They might offer more creativity. Or serve as a protest against the change of the photographic world.
Some cameras, such as the Nimslo offer something different. Others have special features that you can’t find in a digital camera. The only problem is, as this camera was only made in the 80s, there are only a finite amount to go around.
Our prediction is this. With more and more collectors snapping up cameras, some would be brought back to life.
This is true for companies such as Polaroid Originals (previously named The Impossible Project). Their aim is to keep a certain technology from disappearing.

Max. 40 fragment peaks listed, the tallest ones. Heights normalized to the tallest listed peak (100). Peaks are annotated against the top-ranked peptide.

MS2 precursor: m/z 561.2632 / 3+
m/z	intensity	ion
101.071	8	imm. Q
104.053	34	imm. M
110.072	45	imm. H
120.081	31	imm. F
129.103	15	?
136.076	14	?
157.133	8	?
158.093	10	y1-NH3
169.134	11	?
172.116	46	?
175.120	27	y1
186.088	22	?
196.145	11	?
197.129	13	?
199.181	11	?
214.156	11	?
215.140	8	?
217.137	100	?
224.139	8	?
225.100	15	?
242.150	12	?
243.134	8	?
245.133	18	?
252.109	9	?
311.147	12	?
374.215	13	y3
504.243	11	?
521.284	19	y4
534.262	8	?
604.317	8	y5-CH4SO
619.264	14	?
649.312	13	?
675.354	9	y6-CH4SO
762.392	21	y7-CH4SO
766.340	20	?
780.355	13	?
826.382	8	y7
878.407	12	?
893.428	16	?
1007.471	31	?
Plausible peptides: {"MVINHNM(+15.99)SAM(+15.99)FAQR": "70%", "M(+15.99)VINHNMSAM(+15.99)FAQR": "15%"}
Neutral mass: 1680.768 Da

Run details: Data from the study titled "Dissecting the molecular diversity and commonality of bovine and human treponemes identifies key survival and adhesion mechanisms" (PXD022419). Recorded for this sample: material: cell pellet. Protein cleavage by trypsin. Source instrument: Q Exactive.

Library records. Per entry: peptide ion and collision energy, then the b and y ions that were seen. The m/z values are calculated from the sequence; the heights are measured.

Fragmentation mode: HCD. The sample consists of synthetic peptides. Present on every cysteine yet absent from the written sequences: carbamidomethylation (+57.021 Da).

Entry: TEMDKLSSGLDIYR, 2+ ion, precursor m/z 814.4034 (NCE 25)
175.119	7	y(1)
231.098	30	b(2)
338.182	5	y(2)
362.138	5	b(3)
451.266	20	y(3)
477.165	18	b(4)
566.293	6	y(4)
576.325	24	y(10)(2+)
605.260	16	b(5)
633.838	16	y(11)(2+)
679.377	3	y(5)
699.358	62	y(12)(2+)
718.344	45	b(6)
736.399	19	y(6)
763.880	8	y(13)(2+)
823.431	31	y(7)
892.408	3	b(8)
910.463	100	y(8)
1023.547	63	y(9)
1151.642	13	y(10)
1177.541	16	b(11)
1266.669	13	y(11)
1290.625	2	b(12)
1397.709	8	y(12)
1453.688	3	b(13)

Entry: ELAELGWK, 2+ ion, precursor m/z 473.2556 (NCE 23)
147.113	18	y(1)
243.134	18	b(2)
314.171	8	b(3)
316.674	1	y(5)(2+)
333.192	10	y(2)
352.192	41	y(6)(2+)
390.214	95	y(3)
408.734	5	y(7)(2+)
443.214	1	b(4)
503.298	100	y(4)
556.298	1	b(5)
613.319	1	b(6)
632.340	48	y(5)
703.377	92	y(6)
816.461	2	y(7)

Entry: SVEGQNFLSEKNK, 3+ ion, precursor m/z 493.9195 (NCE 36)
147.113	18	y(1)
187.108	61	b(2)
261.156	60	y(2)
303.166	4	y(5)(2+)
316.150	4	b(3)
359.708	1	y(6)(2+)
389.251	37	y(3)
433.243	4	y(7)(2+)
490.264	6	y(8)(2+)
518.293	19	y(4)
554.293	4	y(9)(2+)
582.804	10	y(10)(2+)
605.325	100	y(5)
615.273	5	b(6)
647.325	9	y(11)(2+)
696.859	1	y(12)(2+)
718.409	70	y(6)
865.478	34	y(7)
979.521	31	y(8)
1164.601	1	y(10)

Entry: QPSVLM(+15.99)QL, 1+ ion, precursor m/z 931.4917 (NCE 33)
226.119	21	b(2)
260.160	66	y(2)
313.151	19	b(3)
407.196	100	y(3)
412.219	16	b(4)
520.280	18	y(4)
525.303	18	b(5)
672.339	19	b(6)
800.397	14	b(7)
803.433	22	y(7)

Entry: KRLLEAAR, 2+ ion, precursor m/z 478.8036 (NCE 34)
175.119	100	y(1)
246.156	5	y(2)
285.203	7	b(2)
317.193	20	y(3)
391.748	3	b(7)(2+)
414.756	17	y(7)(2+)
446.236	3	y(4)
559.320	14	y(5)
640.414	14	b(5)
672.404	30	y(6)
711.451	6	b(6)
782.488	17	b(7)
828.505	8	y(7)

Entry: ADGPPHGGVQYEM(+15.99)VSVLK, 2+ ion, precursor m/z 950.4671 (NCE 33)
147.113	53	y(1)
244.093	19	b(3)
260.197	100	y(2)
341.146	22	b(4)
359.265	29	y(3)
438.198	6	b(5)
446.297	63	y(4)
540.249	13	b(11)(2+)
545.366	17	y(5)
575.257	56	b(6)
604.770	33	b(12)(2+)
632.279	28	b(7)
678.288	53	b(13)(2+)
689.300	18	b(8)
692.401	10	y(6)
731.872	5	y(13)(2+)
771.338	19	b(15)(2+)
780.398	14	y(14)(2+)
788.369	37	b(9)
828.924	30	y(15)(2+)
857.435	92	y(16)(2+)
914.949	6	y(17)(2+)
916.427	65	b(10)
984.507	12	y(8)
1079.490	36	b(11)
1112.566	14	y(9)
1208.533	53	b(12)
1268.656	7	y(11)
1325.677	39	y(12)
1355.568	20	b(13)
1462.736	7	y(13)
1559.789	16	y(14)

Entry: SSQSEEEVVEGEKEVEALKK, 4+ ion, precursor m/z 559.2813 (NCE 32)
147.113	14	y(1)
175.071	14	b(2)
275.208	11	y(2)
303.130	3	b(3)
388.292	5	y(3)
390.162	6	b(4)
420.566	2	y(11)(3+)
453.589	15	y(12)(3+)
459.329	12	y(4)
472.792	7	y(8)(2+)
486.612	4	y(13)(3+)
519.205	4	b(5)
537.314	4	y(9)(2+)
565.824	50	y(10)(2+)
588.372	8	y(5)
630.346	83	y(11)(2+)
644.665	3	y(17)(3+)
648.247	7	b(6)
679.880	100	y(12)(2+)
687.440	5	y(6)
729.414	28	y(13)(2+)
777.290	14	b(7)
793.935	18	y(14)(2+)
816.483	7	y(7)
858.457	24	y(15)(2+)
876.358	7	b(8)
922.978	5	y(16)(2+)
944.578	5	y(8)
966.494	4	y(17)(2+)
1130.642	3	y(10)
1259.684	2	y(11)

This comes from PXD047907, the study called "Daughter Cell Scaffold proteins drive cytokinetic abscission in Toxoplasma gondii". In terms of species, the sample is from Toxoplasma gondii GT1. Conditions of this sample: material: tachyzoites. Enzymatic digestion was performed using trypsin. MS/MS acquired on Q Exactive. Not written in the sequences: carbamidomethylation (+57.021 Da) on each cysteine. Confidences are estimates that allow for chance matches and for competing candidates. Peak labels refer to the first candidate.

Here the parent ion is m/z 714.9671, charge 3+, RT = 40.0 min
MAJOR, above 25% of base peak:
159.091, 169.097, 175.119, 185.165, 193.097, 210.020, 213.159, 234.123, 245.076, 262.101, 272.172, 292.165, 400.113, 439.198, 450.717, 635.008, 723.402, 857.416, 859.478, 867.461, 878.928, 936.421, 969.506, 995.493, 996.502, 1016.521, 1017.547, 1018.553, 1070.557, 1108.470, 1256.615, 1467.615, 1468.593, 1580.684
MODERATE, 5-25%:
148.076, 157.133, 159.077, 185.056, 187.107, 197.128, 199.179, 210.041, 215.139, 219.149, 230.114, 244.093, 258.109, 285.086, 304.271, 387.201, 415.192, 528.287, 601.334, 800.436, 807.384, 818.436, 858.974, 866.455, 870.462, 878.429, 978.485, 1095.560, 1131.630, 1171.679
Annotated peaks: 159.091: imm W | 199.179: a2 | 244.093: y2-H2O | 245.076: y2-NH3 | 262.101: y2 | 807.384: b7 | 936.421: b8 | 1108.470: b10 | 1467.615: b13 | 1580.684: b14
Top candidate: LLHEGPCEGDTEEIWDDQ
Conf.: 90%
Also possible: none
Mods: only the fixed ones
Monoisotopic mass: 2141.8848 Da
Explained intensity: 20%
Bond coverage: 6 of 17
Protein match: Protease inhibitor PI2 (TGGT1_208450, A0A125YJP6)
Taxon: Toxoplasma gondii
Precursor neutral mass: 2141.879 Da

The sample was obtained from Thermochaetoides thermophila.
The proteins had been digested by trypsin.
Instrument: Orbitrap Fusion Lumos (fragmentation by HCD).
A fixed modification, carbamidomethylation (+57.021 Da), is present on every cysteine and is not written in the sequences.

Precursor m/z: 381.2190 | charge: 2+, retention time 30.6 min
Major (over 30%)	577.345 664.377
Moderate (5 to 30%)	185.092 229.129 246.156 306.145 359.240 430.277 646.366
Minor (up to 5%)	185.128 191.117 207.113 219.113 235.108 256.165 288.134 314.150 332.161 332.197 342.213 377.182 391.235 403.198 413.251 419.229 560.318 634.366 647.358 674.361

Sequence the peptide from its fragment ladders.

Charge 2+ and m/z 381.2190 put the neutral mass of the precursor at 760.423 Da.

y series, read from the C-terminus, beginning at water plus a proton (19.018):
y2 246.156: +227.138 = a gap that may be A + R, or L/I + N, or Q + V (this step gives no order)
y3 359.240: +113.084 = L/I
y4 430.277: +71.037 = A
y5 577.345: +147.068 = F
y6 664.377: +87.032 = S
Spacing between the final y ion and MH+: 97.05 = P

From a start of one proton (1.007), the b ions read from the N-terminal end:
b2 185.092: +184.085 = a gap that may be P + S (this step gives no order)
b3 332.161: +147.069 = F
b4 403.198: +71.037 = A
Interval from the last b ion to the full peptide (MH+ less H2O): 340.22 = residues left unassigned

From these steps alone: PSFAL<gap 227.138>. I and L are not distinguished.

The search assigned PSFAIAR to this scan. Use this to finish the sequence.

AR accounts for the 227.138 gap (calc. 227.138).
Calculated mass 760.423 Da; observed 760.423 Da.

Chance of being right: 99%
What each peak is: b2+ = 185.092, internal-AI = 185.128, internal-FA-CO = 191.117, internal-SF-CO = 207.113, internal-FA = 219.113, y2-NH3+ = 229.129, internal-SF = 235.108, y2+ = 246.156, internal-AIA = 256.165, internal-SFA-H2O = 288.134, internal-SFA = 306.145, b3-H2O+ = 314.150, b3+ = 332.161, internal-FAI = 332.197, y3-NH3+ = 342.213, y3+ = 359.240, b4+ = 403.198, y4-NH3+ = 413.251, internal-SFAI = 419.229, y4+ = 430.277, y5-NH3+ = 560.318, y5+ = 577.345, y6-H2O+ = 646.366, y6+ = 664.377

It is also true for other companies that aim to re-release discontinued cameras.
Lomography is one such company. The Lomographic Society International came about in 1992 by a group of Viennese students.
This was after they discovered the LCA, a camera created by LOMO PLC of Saint Petersburg, Russia.
They didn’t exactly revamp and re-release the same camera. They interpreted the uncostly made camera in their own vision. If the DSLR is going out, camera companies will be focusing their attention on the mirrorless market.
But, they might also decide to revamp older systems. If Canon would release an older system with new technology, it could give photographers the best of both worlds.
3. AI Will Change Everything
We already covered photographs creating a 3D world that would be completely immersible. AI (Artificial Intelligence) is what we have to thank for this technology.